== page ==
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Adenosine reduces the normal flow of the electrical impulses through the atrioventricular (AV) node of the heart.
Adenosine is used in the hospital to try to restore a normal heart rate and rhythm when you are having an episode of supraventricular tachycardia.
Adenosine is always given by a doctor while you are hooked up to a heart monitor. It is given through a vein (intravenous, or IV). Adenosine works very quickly and lasts only a short period of time (less than 1 minute).
Adenosine may be used to diagnose tachycardia or to help find the location of the fast heart rate.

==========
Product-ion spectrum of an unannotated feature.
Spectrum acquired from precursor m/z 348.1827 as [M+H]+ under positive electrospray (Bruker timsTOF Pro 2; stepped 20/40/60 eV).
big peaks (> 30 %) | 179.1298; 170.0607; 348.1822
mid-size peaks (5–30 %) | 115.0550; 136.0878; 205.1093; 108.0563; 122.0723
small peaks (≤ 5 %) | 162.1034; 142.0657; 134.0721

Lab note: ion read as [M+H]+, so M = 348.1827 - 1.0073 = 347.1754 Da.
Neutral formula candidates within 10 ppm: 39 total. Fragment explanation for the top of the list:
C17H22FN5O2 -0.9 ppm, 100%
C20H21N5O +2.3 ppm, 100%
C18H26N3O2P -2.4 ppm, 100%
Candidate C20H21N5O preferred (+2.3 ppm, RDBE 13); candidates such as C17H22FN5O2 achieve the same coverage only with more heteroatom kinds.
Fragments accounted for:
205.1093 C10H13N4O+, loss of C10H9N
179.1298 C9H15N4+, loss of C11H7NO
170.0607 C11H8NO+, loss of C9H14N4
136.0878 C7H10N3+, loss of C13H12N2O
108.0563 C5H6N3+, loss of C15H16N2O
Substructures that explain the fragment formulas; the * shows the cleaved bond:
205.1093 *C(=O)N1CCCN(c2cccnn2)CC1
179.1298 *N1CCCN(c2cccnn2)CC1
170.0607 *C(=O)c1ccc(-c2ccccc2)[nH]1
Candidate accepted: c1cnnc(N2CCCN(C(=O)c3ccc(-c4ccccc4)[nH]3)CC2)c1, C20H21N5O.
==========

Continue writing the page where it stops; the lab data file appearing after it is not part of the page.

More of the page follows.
Adenosine can slow or stop a rapid heart rate if the problem is caused by an abnormal electrical pathway in the heart.1 Adenosine will not work if the fast heart rate has a different cause. Adenosine may only slow your heart rate for a short time if you also have atrial fibrillation or atrial flutter.
Adenosine is given in a hospital. So your doctor will watch you closely for any side effects.
Possible side effects include:
See Drug Reference for a full list of side effects. (Drug Reference is not available in all systems.)
Adenosine is a quick-acting, short-term therapy intended to convert the fast heart rhythm of a supraventricular tachycardia (SVT) back to a normal rate.
Last Revised: April 26, 2012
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